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Among the chorus of complaints that share the trait of being inter-generational is that email is tiresome and overwhelming. I would have put myself in that camp last year. Since then, however, I have decided to overhaul the way that I use email. It has transformed from something I loathed checking to something I look forward to learning from.
Create a new email
The first thing I did was create a new email address. I spent a couple of days trying to unsubscribe from the junk of my existing email, but it was a battle that I would not win. Especially given how flooded it is, and the unreliability of some sites in validating un-subscription requests. With a clean slate, I moved all my important accounts onto to the new email address. This alone felt like a breath of fresh air. I no longer had to contend with the 90% of junk coming through to find the 10% of emails that needed my attention.
Curate your subscriptions
I use email as primarily a tool for learning. A cool feature of email is that it allows me to curate a flow of emails that was tailored towards learning. I subscribed to the newsletters of my favourite online publications – like Aeon, FiveThirtyEight, and Quillete – and my favourite thinkers. Every email that comes in, I look forward to reading. This is something that I could not say about my emails in the past. This means that the inflow of emails becomes more manageable especially starting from a clean slate, and it is easy enough to prune away subscriptions that are no longer valuable.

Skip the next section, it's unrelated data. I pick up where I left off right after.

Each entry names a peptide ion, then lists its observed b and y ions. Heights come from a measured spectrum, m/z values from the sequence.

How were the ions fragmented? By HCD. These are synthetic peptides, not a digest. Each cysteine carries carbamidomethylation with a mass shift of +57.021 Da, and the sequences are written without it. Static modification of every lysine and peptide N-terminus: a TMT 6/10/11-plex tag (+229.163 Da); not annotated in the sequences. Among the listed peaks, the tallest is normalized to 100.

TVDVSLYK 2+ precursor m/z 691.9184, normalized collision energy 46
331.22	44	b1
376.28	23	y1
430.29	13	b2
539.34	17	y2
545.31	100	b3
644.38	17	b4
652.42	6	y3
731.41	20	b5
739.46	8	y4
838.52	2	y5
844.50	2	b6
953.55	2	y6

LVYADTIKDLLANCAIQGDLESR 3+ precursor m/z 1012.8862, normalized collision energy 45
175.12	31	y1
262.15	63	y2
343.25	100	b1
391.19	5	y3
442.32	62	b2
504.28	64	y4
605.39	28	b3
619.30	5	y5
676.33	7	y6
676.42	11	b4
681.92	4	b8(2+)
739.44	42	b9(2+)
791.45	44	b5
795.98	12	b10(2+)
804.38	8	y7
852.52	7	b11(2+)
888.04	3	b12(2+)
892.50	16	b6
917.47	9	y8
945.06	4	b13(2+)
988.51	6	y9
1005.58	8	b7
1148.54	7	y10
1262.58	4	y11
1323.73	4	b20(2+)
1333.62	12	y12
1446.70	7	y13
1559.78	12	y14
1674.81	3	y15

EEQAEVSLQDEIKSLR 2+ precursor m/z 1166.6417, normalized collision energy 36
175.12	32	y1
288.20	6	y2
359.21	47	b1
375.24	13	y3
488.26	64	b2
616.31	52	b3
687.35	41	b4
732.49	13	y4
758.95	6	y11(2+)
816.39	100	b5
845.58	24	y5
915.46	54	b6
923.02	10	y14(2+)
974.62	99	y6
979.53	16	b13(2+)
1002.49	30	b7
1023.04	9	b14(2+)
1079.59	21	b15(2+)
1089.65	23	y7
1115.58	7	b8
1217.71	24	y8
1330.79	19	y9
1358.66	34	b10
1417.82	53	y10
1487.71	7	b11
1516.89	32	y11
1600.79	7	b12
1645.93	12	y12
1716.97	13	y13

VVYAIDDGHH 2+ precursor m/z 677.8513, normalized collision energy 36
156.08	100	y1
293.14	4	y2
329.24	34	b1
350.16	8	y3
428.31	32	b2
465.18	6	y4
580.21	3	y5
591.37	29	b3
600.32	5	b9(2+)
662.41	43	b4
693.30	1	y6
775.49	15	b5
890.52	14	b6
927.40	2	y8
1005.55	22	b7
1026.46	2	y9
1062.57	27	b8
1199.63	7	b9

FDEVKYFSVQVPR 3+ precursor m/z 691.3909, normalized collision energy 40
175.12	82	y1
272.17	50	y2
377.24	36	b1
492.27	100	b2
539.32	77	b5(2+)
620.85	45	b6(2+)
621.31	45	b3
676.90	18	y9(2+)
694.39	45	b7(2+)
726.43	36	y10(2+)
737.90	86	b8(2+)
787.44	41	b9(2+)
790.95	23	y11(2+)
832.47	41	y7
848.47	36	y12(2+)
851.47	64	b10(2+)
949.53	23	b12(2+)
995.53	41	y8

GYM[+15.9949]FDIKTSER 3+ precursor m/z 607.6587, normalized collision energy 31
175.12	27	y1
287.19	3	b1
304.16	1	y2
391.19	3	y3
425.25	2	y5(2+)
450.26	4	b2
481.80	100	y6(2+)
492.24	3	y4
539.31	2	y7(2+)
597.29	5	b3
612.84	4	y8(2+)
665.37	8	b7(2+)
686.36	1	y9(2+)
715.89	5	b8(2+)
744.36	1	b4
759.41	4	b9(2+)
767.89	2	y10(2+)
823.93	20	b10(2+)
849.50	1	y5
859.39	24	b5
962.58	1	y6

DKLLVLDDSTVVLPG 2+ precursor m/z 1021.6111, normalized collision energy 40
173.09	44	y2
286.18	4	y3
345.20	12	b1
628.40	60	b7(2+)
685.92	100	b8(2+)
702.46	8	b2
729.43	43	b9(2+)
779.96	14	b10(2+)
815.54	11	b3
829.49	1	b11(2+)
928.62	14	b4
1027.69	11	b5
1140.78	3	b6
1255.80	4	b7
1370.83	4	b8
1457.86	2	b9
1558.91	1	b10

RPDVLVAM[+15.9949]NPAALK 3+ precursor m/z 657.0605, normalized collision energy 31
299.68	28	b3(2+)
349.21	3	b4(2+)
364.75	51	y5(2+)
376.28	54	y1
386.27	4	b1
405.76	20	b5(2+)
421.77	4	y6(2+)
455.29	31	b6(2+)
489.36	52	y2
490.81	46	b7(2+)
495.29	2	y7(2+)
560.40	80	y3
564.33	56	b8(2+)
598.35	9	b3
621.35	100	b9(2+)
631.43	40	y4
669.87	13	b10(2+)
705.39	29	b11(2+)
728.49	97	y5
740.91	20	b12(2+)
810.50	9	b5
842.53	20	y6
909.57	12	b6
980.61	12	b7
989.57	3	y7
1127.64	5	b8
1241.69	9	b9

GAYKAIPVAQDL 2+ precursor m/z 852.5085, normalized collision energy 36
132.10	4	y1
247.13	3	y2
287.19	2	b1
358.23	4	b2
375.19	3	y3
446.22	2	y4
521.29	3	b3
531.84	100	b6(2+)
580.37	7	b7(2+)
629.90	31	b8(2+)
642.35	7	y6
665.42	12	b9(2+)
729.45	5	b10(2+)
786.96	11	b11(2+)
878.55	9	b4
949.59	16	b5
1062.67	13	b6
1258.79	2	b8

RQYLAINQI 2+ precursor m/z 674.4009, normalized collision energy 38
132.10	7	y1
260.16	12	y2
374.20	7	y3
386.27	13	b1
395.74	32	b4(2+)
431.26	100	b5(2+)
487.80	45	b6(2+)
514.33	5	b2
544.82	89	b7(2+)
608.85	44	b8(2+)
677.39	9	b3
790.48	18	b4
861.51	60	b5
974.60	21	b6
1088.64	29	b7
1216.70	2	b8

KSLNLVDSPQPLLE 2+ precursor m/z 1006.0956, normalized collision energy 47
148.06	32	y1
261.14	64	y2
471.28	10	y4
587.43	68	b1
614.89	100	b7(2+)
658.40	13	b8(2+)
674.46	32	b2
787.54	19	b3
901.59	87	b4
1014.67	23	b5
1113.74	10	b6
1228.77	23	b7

Do not delete your old email address
Given that I spent much of my adult life with my old email address, I still look through it every couple of days. Just in case I miss out on forgotten associations I had to that email, when I come across these, I would take the two minutes to switch the association to the new email. I found myself doing this fairly regularly early on, but now, not so much.
Use your old email for unwanted signups
A common tactic for sites is to capture email addresses before they give users what they want. This is what I use my old email address for now, so it does not have to clog up the pipeline of my new one.